I’m John Thornton, one of the Program Managers for the Windows Photo Gallery. My team completely re-wrote the XP “Windows Picture and Fax Viewer” from the ground up for Windows Vista. The XP viewer served its time well but it was starting to show its age. So what are the big improvements in viewing photos you ask?
The new look and feel is the most obvious thing you’ll see when you fire up Vista and double click on a photo. Like XP, all the controls for navigating and reviewing your photos are there, but we’ve also added features beyond just viewing.
In Windows Vista you can watch personal videos in the same viewer you use to view photos. It’s great if your camera takes video in addition to stills. In XP many folks never even saw the videos because the XP viewer just skipped over them. Video editing in the viewer is something we don’t do, but we do provide an easy link in the viewer to Windows Movie Maker which can take care of most simple video editing tasks, as well as publishing your videos to DVD.
My favorite new feature is that you now can edit photos right in the viewer. No more launching a separate app just to adjust an image a tad. You can’t fix every photo flaw with the supplied editing tools, but the basic photo editing stuff is there like exposure, color, red-eye and crop. We exercised self restraint when trying to determine what tasks we should have. It was tempting to throw in every editing concept we are familiar with, but that wasn’t the right design. We really wanted to create something simple enough that everyone could use it, yet powerful enough that it was useful for everyone, so we focused on the basic edits that are most commonly applied by consumers.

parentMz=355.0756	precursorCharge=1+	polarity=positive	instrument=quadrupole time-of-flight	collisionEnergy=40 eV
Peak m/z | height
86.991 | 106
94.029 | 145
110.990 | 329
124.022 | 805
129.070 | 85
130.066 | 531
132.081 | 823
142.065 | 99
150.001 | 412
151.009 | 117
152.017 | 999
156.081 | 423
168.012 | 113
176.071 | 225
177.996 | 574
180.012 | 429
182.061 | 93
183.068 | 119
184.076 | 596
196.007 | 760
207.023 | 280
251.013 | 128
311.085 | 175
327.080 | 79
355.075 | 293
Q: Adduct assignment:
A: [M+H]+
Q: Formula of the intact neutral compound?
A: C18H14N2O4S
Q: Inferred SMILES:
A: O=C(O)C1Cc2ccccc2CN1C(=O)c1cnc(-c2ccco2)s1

One of our design philosophies was that a user should be able to use every tool on one photo in under a minute and be happy with the results. It’s intentionally not a creative toolset, rather it’s a corrective toolset. It’s intended to streamline your workflow for quick adjustments, not replace your favorite editing applications.
One of the best features isn’t one that appears on a toolbar: it’s a completely new imaging engine under the hood. It is designed to work well with the large and high bit depth images high-end cameras are producing, and more importantly, it’s ready for the huge ones tomorrow’s cameras will produce.
It’s also built on top of an extensible image codec system. So as new image file formats come out (e.g., new RAW formats from camera vendors), you will be able to view them in the Gallery. We don’t have support yet for editing RAW (right now it’s just jpg, tiff and wpd files), but we have that on the radar. Getting RAW viewing into the operating system is the first step.
– John Thornton